signals that speaker's incorruptibility; she or he will avoid compromising the truth for the sake of personal expediency.
generalizing about an apparent characteristic of a group and applying that generalization to all of its members.
any offensive communication - verbal or non-verbal - that is directed against people's racial, ethnic, religious, gender, or other characteristics.
"cut-and-paste" material from sources into your speech and represent it as your own.
copying material into your speech draft from a source and then changing or rearranging words and sentence structures here and there to make the material appear as if it were your own.
information that is likely to be known by many people, but such information must truly be widely disseminated.
permits the limited use of copyrighted works without permission for the purposes of scholarship, criticism, comment, news reporting, teaching, and research.
selecting the speech topic to making decisions about how you will organize, word, and deliver it.
trying to uncover the audience's feelings and expectations (or disposition) towards the speech.
oversimplified and often severely distorted ideas about the innate nature of what it means to be male or female.
persons with disabilities (PWD)
sight, speech, visual impairments, or learning/comprehension disabilities of some members of your audience.
a social community whose values and style of communicating may or may not mesh with your own.
tend to emphasize the needs of the individual rather than those of the group.
personal identity, needs and desires are viewed as secondary to those of the larger group.
high-uncertainty avoidance cultures
tend to structure life more rigidly and formally for their members.
low-uncertainty avoidance cultures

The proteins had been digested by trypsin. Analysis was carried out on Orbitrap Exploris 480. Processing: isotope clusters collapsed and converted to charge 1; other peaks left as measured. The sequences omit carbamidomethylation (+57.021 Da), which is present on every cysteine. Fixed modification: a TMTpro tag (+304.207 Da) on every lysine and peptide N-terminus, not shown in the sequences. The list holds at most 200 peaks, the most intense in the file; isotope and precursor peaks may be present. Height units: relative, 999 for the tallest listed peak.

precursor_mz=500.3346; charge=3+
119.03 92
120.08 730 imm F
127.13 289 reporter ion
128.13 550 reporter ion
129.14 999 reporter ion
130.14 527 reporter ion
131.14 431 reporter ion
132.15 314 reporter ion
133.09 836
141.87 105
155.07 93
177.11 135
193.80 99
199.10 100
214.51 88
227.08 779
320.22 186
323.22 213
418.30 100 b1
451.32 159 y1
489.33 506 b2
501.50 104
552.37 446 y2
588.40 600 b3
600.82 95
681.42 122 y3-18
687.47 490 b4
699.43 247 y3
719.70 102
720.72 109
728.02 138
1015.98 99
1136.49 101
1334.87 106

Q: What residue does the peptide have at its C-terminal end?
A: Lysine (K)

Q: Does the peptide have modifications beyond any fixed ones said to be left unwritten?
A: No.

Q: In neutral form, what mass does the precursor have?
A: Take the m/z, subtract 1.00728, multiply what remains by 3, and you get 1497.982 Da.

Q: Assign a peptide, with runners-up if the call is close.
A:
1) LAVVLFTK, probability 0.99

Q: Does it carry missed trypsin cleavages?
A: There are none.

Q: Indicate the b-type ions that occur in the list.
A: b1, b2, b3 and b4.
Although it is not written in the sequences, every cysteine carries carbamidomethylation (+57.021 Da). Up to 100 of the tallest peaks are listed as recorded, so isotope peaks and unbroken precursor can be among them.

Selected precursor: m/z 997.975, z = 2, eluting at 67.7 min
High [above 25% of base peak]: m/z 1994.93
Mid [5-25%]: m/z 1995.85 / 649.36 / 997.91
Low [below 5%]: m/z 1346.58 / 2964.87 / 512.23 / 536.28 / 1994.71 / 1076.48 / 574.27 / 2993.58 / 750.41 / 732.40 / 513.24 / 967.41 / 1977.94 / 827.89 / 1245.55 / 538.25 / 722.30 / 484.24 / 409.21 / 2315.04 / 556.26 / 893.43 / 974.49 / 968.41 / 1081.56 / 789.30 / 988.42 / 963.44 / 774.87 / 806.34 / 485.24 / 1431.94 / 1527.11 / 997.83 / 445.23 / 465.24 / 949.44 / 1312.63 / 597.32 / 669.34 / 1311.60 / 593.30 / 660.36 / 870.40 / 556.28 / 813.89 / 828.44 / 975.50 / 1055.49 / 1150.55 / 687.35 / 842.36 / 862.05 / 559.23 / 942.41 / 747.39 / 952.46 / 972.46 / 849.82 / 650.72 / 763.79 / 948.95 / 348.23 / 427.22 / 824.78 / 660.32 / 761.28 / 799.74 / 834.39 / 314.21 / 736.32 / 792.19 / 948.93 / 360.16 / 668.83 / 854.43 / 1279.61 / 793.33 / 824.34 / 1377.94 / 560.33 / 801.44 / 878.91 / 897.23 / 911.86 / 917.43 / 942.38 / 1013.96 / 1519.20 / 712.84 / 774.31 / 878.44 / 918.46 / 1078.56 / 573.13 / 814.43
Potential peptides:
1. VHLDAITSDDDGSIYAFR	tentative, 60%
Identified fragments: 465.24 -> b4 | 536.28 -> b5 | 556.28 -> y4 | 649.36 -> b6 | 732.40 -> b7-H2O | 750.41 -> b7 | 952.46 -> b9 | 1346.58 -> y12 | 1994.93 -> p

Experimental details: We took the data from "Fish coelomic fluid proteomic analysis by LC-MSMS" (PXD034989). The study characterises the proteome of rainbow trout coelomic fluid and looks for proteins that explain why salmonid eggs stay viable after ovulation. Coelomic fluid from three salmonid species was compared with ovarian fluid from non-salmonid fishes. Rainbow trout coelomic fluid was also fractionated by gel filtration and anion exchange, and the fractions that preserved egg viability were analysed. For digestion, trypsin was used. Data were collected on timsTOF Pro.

more accepting of uncertainty in life and therefore allow more variation in individual behavior.
approach tasks systematically, preferring to do one thing at a time, and in organized fashion.
people rarely initiate discussions or actions, preferring to listen to what others have to say first.
designed to elicit a small range of specific answers supplied by the interviewer.
fixed alternative questions
contain a limited choice of answers, such as "yes", "no", or "sometimes".
also called "attitude scales"; measure the respondent's level of agreement or disagreement with specific issues.
to effect some degree of change in the audience's attitudes, beliefs, or even basic values (the latter being the hardest to change).
special occasion speeches
includes: speeches of introduction, speeches of acceptance, speeches of presentation, roasts and toasts, eulogies, and after-dinner speeches.
when you need to make a point about something that could happen in the future if certain things occurred.
testimony from professionals who are trained to evaluate or report on a given topic.
quantified evidence that summarize, compare, and predict things, from batting averages to birthrates.
the center-most score in a distribution or the point above and below which 50 percent of the nine scores fall.
to selectively present only those statistics that buttress your point of view while ignoring competing data.